It is very hard to talk about my concerns with my dad because he gets very defensive about his practice. He insists that I (as well as my mom, sister and most everyone else in his life) don’t understand him because we don’t know the teachings. He has even said that he only feels he can be himself – and connect – with people in his sangha. My dad used to have a lot of friends and other interests, as well as very close relationships to his family members, but that seems to have slipped away as he has become increasingly engrossed in his practice. He is determined to convince us (and – from my perspective – himself) that he has never been happier, but that simply doesn’t seem to be true – how could he be happy when the people who were once most important in his life feel so distanced from him and vice-versa?

    I am deeply concerned that my dad is using his new-found spirituality and meditative practice as an “escape” from deeper emotional/psychological issues. I’m not sure exactly what prompted him to turn to Buddhism in the first place – after being a lifelong athiest – but the timing coincided with his father passing away, his children moving out, his mother suffering serious psychological issues associated with aging, and his going into semi-retirement. Further, my dad grew up in a very strict and judgmental household and has always been a perfectionist (and over-achiever). He tends to set unreasonably high expectations of himself and is a very harsh self-critic. I see this happening even within his practice, where he (in rare times of raw emotion) will express his extreme disappointment that – despite his hard work – he isn’t getting the positive results he hoped for his efforts (this admission was quickly recanted because I think he feels that – along with feeling anger, regret or frustration – being invested in any specific outcome is “un-Buddhist”).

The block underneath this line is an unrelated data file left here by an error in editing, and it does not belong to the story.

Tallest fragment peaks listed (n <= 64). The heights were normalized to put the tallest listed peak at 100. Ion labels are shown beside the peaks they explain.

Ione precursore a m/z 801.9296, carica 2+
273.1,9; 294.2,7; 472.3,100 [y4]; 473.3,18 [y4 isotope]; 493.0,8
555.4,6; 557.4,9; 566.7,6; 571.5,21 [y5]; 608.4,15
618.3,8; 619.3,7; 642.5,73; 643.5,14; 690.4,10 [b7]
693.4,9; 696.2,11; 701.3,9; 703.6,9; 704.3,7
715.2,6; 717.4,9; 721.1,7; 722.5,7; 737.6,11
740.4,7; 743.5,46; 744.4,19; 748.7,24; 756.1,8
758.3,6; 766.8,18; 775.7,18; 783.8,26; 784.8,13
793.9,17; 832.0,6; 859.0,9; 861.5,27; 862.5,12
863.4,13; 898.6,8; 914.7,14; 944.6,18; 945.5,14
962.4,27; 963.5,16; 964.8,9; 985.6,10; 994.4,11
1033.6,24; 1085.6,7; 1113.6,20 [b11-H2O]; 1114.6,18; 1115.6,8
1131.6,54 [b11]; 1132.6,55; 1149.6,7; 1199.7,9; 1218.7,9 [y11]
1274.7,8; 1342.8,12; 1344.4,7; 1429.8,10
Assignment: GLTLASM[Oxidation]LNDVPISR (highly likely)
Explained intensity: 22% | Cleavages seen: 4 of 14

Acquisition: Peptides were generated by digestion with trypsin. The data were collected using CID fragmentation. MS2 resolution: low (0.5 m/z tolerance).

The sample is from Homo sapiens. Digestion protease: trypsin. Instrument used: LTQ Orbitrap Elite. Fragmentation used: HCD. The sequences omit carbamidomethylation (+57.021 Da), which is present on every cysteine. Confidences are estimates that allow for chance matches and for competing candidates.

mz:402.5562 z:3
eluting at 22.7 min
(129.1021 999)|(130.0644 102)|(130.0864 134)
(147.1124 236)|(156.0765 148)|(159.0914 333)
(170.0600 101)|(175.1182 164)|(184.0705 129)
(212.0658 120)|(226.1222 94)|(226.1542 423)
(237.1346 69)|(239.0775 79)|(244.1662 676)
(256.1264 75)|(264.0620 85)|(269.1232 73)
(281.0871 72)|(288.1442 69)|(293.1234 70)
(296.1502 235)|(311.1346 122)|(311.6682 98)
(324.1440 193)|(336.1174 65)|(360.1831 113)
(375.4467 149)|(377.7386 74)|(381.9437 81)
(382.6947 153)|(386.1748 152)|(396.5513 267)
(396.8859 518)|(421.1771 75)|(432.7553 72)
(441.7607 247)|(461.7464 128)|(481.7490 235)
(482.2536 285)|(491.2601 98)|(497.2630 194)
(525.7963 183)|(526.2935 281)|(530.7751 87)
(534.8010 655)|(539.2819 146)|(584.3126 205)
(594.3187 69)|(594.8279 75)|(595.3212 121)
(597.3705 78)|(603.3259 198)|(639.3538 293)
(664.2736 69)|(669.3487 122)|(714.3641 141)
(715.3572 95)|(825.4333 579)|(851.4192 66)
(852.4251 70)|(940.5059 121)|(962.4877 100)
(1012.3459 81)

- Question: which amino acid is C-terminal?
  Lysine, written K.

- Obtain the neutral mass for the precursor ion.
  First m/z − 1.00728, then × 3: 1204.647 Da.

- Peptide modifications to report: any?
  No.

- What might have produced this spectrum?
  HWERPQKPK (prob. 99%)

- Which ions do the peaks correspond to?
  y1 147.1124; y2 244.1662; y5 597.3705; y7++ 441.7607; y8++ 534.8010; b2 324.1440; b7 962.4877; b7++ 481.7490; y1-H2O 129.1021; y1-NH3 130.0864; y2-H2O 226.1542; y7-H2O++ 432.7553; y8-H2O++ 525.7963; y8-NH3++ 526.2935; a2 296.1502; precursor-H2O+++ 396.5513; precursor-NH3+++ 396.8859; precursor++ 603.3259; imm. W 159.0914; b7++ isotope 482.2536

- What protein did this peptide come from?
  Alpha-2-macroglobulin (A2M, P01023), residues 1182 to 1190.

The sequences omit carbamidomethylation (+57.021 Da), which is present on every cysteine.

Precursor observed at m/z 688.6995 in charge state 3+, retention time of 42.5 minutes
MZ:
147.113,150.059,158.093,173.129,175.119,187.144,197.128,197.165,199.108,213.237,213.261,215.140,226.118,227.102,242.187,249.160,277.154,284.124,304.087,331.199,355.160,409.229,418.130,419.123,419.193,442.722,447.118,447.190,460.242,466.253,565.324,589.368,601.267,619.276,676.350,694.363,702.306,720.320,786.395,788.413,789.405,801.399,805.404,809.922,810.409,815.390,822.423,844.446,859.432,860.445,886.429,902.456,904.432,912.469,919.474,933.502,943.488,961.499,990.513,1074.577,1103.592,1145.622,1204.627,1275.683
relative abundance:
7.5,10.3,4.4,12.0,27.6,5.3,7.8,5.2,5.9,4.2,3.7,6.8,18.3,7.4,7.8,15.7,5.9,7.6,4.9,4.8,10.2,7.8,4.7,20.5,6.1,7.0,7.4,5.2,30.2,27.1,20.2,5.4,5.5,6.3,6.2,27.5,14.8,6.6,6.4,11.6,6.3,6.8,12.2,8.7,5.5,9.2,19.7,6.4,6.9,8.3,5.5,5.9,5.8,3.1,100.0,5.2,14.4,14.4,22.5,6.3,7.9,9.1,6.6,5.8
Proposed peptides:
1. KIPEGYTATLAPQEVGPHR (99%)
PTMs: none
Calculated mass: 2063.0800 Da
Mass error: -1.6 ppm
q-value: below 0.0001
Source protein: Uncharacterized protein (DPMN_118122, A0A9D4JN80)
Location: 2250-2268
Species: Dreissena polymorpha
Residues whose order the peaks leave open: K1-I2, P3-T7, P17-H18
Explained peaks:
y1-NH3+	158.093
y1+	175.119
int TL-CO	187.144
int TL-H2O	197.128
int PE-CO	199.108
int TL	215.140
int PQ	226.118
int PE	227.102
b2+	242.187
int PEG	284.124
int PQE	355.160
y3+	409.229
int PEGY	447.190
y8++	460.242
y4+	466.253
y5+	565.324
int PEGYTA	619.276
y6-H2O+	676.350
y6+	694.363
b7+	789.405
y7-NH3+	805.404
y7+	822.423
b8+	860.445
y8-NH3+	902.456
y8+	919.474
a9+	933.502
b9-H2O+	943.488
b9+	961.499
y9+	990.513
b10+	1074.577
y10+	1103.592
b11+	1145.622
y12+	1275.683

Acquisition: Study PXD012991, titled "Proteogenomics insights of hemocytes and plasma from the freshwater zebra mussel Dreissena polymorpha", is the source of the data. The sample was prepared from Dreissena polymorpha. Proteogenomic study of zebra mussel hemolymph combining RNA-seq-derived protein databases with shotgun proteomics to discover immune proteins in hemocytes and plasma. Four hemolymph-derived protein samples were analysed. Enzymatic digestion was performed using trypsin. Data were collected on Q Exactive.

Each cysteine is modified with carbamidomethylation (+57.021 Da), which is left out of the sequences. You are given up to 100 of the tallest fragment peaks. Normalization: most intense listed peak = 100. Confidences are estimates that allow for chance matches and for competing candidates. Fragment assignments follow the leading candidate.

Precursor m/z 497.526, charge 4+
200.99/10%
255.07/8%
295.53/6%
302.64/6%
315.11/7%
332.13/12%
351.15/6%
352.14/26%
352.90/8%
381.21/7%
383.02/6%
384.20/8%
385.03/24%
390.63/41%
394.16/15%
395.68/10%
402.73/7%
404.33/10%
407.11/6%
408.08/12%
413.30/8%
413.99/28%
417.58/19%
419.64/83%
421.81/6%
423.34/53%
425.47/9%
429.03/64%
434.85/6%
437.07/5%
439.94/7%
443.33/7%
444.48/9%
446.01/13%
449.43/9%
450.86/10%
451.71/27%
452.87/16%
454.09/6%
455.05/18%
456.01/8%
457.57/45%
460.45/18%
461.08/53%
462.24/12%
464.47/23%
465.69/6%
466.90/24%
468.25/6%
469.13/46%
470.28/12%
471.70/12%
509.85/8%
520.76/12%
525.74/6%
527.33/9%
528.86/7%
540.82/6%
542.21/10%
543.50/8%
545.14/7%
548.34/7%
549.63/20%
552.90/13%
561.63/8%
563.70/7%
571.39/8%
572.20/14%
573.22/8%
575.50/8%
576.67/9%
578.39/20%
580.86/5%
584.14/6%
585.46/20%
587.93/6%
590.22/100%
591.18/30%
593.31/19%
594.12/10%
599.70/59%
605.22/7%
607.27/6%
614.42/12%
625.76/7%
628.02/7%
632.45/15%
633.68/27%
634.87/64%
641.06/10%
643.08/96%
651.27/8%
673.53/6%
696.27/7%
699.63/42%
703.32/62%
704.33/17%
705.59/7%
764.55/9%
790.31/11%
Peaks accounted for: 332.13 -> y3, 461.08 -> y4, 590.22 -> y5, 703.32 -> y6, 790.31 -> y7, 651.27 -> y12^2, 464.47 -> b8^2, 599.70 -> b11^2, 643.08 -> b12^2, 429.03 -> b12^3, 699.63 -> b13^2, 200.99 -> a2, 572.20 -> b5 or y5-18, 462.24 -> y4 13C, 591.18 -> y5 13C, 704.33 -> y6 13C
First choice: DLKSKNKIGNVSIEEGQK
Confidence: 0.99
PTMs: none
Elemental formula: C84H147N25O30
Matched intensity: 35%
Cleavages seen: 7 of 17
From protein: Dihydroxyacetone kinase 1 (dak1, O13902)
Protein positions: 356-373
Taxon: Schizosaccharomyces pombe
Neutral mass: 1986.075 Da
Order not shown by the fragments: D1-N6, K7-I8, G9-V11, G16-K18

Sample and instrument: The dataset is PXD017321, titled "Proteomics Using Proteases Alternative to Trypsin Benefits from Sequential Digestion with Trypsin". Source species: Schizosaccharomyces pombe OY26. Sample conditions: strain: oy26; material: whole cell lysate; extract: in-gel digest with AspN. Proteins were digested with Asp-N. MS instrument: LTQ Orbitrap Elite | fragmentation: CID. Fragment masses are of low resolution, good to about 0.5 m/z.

To clarify, I think Buddhism is wonderful but I am very worried that my dad is using it (with the best of intentions) in an unhealthy (even addictive or compulsive) way. I think he is suffering deeply (exactly how or why – I’m not sure) and is looking desperately for answers, but I do not know how to help him. I feel as though the best approach might be to find a therapist with a Buddhist background (since he seems to dismiss non-Buddhist – or at least non-spiritual – people out of hand) who has a strong grasp of the concept of “spiritual bypass” and how to treat the issues that may be causing it, but have no idea how to go about finding (let along accessing) that type of person. My parents live in Michigan and I have been unsuccessful – so far – in locating any promising leads. Please help if you can!

    Sincerely,
    Kate